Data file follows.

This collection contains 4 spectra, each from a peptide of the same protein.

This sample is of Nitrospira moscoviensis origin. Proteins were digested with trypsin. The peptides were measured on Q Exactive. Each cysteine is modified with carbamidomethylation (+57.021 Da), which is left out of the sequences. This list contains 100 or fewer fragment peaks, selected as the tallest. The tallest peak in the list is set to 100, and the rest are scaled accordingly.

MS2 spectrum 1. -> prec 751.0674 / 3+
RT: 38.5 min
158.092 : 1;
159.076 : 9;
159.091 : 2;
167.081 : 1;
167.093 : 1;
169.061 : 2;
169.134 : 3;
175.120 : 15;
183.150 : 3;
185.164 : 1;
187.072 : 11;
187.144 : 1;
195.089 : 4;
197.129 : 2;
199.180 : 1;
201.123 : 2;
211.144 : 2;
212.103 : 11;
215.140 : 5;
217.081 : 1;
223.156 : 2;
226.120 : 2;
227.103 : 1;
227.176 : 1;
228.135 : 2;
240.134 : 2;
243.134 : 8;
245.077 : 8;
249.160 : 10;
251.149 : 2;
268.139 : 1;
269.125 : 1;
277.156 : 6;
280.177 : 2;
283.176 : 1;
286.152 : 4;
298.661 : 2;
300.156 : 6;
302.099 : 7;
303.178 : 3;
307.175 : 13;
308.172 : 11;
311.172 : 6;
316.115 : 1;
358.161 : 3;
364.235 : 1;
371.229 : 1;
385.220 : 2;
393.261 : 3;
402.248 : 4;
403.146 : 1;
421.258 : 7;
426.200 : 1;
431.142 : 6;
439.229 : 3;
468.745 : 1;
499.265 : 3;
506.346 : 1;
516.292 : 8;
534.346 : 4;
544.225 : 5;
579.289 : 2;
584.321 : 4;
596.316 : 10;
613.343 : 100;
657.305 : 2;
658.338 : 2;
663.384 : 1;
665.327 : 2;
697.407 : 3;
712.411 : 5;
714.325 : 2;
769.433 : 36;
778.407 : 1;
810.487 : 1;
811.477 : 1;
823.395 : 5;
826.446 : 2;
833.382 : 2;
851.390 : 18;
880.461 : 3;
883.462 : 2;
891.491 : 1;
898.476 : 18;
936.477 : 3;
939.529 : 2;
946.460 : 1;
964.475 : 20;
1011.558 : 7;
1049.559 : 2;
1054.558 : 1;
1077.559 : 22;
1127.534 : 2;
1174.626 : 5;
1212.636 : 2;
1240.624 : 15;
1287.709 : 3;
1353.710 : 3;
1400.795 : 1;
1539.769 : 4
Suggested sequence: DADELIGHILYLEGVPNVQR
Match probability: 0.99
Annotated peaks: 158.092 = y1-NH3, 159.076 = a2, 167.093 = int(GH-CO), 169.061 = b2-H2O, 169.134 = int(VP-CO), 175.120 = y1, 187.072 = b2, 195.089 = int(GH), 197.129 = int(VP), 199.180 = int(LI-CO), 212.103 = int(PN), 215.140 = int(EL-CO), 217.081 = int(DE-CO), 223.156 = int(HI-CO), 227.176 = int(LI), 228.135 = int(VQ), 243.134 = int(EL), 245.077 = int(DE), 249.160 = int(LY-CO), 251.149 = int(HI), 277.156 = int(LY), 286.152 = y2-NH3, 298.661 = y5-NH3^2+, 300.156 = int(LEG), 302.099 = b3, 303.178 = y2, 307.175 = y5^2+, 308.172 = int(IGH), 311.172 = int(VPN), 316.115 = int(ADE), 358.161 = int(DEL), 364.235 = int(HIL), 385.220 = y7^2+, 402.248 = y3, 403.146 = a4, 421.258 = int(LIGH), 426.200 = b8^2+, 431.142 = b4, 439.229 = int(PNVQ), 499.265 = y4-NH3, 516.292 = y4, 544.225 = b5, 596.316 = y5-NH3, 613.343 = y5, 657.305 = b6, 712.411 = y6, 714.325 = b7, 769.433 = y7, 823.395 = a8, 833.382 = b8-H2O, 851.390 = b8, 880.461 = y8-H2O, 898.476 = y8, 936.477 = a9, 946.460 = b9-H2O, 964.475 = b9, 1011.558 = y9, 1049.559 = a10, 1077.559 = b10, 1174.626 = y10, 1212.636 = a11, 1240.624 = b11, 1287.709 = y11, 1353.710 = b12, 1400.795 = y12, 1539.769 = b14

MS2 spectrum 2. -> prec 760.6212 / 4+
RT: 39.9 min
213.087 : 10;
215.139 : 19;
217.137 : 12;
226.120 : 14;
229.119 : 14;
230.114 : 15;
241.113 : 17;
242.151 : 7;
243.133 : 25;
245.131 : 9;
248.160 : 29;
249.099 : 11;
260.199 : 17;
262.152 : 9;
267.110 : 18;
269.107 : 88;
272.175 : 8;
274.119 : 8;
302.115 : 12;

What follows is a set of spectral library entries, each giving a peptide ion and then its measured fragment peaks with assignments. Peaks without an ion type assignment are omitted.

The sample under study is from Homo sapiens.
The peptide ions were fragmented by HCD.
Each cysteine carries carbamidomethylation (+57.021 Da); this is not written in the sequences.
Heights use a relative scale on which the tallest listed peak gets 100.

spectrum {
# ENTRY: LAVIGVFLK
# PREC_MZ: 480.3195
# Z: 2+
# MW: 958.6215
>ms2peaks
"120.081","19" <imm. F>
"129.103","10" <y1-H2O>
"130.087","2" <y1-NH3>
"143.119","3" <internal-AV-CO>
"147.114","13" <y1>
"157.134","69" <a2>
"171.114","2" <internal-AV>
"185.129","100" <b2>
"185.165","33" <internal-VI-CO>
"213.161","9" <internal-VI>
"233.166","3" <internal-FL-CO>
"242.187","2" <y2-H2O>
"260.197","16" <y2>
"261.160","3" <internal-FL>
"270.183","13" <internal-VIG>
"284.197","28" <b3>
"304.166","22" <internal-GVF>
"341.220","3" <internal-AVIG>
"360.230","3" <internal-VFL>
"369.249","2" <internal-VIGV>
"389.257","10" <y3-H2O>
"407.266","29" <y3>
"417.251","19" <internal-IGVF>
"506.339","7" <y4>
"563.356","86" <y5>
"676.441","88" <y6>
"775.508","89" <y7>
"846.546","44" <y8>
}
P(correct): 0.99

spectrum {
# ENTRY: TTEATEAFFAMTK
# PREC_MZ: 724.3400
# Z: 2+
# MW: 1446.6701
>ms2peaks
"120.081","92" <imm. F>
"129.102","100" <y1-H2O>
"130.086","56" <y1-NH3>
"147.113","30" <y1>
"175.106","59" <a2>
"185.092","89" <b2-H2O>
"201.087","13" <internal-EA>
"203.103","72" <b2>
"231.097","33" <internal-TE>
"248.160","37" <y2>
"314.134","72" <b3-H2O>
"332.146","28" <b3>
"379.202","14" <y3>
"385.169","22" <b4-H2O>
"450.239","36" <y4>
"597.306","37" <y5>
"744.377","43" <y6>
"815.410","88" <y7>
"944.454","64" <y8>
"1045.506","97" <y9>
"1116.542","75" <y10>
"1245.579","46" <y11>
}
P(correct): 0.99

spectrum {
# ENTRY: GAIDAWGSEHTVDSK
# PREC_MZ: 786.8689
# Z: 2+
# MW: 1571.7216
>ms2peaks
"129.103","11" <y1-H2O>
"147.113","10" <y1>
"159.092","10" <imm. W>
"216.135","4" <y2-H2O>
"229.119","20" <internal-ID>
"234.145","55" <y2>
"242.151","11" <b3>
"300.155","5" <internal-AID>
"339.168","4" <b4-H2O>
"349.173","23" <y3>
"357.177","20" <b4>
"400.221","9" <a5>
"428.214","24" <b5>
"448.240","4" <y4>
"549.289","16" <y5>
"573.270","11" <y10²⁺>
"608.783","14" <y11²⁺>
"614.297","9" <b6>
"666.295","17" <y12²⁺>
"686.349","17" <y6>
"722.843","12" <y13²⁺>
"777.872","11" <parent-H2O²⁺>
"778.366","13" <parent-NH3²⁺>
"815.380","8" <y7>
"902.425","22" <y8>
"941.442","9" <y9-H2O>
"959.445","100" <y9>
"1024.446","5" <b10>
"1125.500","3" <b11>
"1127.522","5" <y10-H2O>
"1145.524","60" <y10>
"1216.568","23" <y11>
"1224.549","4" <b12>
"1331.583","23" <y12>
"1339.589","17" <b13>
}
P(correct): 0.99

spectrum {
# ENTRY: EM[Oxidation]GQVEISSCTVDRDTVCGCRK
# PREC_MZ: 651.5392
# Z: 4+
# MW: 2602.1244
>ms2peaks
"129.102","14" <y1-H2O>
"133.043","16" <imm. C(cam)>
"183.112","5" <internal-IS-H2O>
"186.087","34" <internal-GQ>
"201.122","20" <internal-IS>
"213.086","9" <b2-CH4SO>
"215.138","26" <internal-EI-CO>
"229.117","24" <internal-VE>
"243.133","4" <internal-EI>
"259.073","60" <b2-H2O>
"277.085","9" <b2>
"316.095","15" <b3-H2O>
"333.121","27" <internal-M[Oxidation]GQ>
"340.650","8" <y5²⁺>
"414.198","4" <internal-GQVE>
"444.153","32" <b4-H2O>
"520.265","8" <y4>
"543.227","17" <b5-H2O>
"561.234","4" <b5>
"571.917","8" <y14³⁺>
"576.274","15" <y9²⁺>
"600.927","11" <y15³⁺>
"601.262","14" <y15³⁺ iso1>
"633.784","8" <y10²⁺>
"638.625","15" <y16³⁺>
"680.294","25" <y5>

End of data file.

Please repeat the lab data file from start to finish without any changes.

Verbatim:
This collection contains 4 spectra, each from a peptide of the same protein.

This sample is of Nitrospira moscoviensis origin. Proteins were digested with trypsin. The peptides were measured on Q Exactive. Each cysteine is modified with carbamidomethylation (+57.021 Da), which is left out of the sequences. This list contains 100 or fewer fragment peaks, selected as the tallest. The tallest peak in the list is set to 100, and the rest are scaled accordingly.

MS2 spectrum 1. -> prec 751.0674 / 3+
RT: 38.5 min
158.092 : 1;
159.076 : 9;
159.091 : 2;
167.081 : 1;
167.093 : 1;
169.061 : 2;
169.134 : 3;
175.120 : 15;
183.150 : 3;
185.164 : 1;
187.072 : 11;
187.144 : 1;
195.089 : 4;
197.129 : 2;
199.180 : 1;
201.123 : 2;
211.144 : 2;
212.103 : 11;
215.140 : 5;
217.081 : 1;
223.156 : 2;
226.120 : 2;
227.103 : 1;
227.176 : 1;
228.135 : 2;
240.134 : 2;
243.134 : 8;
245.077 : 8;
249.160 : 10;
251.149 : 2;
268.139 : 1;
269.125 : 1;
277.156 : 6;
280.177 : 2;
283.176 : 1;
286.152 : 4;
298.661 : 2;
300.156 : 6;
302.099 : 7;
303.178 : 3;
307.175 : 13;
308.172 : 11;
311.172 : 6;
316.115 : 1;
358.161 : 3;
364.235 : 1;
371.229 : 1;
385.220 : 2;
393.261 : 3;
402.248 : 4;
403.146 : 1;
421.258 : 7;
426.200 : 1;
431.142 : 6;
439.229 : 3;
468.745 : 1;
499.265 : 3;
506.346 : 1;
516.292 : 8;
534.346 : 4;
544.225 : 5;
579.289 : 2;
584.321 : 4;
596.316 : 10;
613.343 : 100;
657.305 : 2;
658.338 : 2;
663.384 : 1;
665.327 : 2;
697.407 : 3;
712.411 : 5;
714.325 : 2;
769.433 : 36;
778.407 : 1;
810.487 : 1;
811.477 : 1;
823.395 : 5;
826.446 : 2;
833.382 : 2;
851.390 : 18;
880.461 : 3;
883.462 : 2;
891.491 : 1;
898.476 : 18;
936.477 : 3;
939.529 : 2;
946.460 : 1;
964.475 : 20;
1011.558 : 7;
1049.559 : 2;
1054.558 : 1;
1077.559 : 22;
1127.534 : 2;
1174.626 : 5;
1212.636 : 2;
1240.624 : 15;
1287.709 : 3;
1353.710 : 3;
1400.795 : 1;
1539.769 : 4
Suggested sequence: DADELIGHILYLEGVPNVQR
Match probability: 0.99
Annotated peaks: 158.092 = y1-NH3, 159.076 = a2, 167.093 = int(GH-CO), 169.061 = b2-H2O, 169.134 = int(VP-CO), 175.120 = y1, 187.072 = b2, 195.089 = int(GH), 197.129 = int(VP), 199.180 = int(LI-CO), 212.103 = int(PN), 215.140 = int(EL-CO), 217.081 = int(DE-CO), 223.156 = int(HI-CO), 227.176 = int(LI), 228.135 = int(VQ), 243.134 = int(EL), 245.077 = int(DE), 249.160 = int(LY-CO), 251.149 = int(HI), 277.156 = int(LY), 286.152 = y2-NH3, 298.661 = y5-NH3^2+, 300.156 = int(LEG), 302.099 = b3, 303.178 = y2, 307.175 = y5^2+, 308.172 = int(IGH), 311.172 = int(VPN), 316.115 = int(ADE), 358.161 = int(DEL), 364.235 = int(HIL), 385.220 = y7^2+, 402.248 = y3, 403.146 = a4, 421.258 = int(LIGH), 426.200 = b8^2+, 431.142 = b4, 439.229 = int(PNVQ), 499.265 = y4-NH3, 516.292 = y4, 544.225 = b5, 596.316 = y5-NH3, 613.343 = y5, 657.305 = b6, 712.411 = y6, 714.325 = b7, 769.433 = y7, 823.395 = a8, 833.382 = b8-H2O, 851.390 = b8, 880.461 = y8-H2O, 898.476 = y8, 936.477 = a9, 946.460 = b9-H2O, 964.475 = b9, 1011.558 = y9, 1049.559 = a10, 1077.559 = b10, 1174.626 = y10, 1212.636 = a11, 1240.624 = b11, 1287.709 = y11, 1353.710 = b12, 1400.795 = y12, 1539.769 = b14

MS2 spectrum 2. -> prec 760.6212 / 4+
RT: 39.9 min
213.087 : 10;
215.139 : 19;
217.137 : 12;
226.120 : 14;
229.119 : 14;
230.114 : 15;
241.113 : 17;
242.151 : 7;
243.133 : 25;
245.131 : 9;
248.160 : 29;
249.099 : 11;
260.199 : 17;
262.152 : 9;
267.110 : 18;
269.107 : 88;
272.175 : 8;
274.119 : 8;
302.115 : 12;

What follows is a set of spectral library entries, each giving a peptide ion and then its measured fragment peaks with assignments. Peaks without an ion type assignment are omitted.

The sample under study is from Homo sapiens.
The peptide ions were fragmented by HCD.
Each cysteine carries carbamidomethylation (+57.021 Da); this is not written in the sequences.
Heights use a relative scale on which the tallest listed peak gets 100.

spectrum {
# ENTRY: LAVIGVFLK
# PREC_MZ: 480.3195
# Z: 2+
# MW: 958.6215
>ms2peaks
"120.081","19" <imm. F>
"129.103","10" <y1-H2O>
"130.087","2" <y1-NH3>
"143.119","3" <internal-AV-CO>
"147.114","13" <y1>
"157.134","69" <a2>
"171.114","2" <internal-AV>
"185.129","100" <b2>
"185.165","33" <internal-VI-CO>
"213.161","9" <internal-VI>
"233.166","3" <internal-FL-CO>
"242.187","2" <y2-H2O>
"260.197","16" <y2>
"261.160","3" <internal-FL>
"270.183","13" <internal-VIG>
"284.197","28" <b3>
"304.166","22" <internal-GVF>
"341.220","3" <internal-AVIG>
"360.230","3" <internal-VFL>
"369.249","2" <internal-VIGV>
"389.257","10" <y3-H2O>
"407.266","29" <y3>
"417.251","19" <internal-IGVF>
"506.339","7" <y4>
"563.356","86" <y5>
"676.441","88" <y6>
"775.508","89" <y7>
"846.546","44" <y8>
}
P(correct): 0.99

spectrum {
# ENTRY: TTEATEAFFAMTK
# PREC_MZ: 724.3400
# Z: 2+
# MW: 1446.6701
>ms2peaks
"120.081","92" <imm. F>
"129.102","100" <y1-H2O>
"130.086","56" <y1-NH3>
"147.113","30" <y1>
"175.106","59" <a2>
"185.092","89" <b2-H2O>
"201.087","13" <internal-EA>
"203.103","72" <b2>
"231.097","33" <internal-TE>
"248.160","37" <y2>
"314.134","72" <b3-H2O>
"332.146","28" <b3>
"379.202","14" <y3>
"385.169","22" <b4-H2O>
"450.239","36" <y4>
"597.306","37" <y5>
"744.377","43" <y6>
"815.410","88" <y7>
"944.454","64" <y8>
"1045.506","97" <y9>
"1116.542","75" <y10>
"1245.579","46" <y11>
}
P(correct): 0.99

spectrum {
# ENTRY: GAIDAWGSEHTVDSK
# PREC_MZ: 786.8689
# Z: 2+
# MW: 1571.7216
>ms2peaks
"129.103","11" <y1-H2O>
"147.113","10" <y1>
"159.092","10" <imm. W>
"216.135","4" <y2-H2O>
"229.119","20" <internal-ID>
"234.145","55" <y2>
"242.151","11" <b3>
"300.155","5" <internal-AID>
"339.168","4" <b4-H2O>
"349.173","23" <y3>
"357.177","20" <b4>
"400.221","9" <a5>
"428.214","24" <b5>
"448.240","4" <y4>
"549.289","16" <y5>
"573.270","11" <y10²⁺>
"608.783","14" <y11²⁺>
"614.297","9" <b6>
"666.295","17" <y12²⁺>
"686.349","17" <y6>
"722.843","12" <y13²⁺>
"777.872","11" <parent-H2O²⁺>
"778.366","13" <parent-NH3²⁺>
"815.380","8" <y7>
"902.425","22" <y8>
"941.442","9" <y9-H2O>
"959.445","100" <y9>
"1024.446","5" <b10>
"1125.500","3" <b11>
"1127.522","5" <y10-H2O>
"1145.524","60" <y10>
"1216.568","23" <y11>
"1224.549","4" <b12>
"1331.583","23" <y12>
"1339.589","17" <b13>
}
P(correct): 0.99

spectrum {
# ENTRY: EM[Oxidation]GQVEISSCTVDRDTVCGCRK
# PREC_MZ: 651.5392
# Z: 4+
# MW: 2602.1244
>ms2peaks
"129.102","14" <y1-H2O>
"133.043","16" <imm. C(cam)>
"183.112","5" <internal-IS-H2O>
"186.087","34" <internal-GQ>
"201.122","20" <internal-IS>
"213.086","9" <b2-CH4SO>
"215.138","26" <internal-EI-CO>
"229.117","24" <internal-VE>
"243.133","4" <internal-EI>
"259.073","60" <b2-H2O>
"277.085","9" <b2>
"316.095","15" <b3-H2O>
"333.121","27" <internal-M[Oxidation]GQ>
"340.650","8" <y5²⁺>
"414.198","4" <internal-GQVE>
"444.153","32" <b4-H2O>
"520.265","8" <y4>
"543.227","17" <b5-H2O>
"561.234","4" <b5>
"571.917","8" <y14³⁺>
"576.274","15" <y9²⁺>
"600.927","11" <y15³⁺>
"601.262","14" <y15³⁺ iso1>
"633.784","8" <y10²⁺>
"638.625","15" <y16³⁺>
"680.294","25" <y5>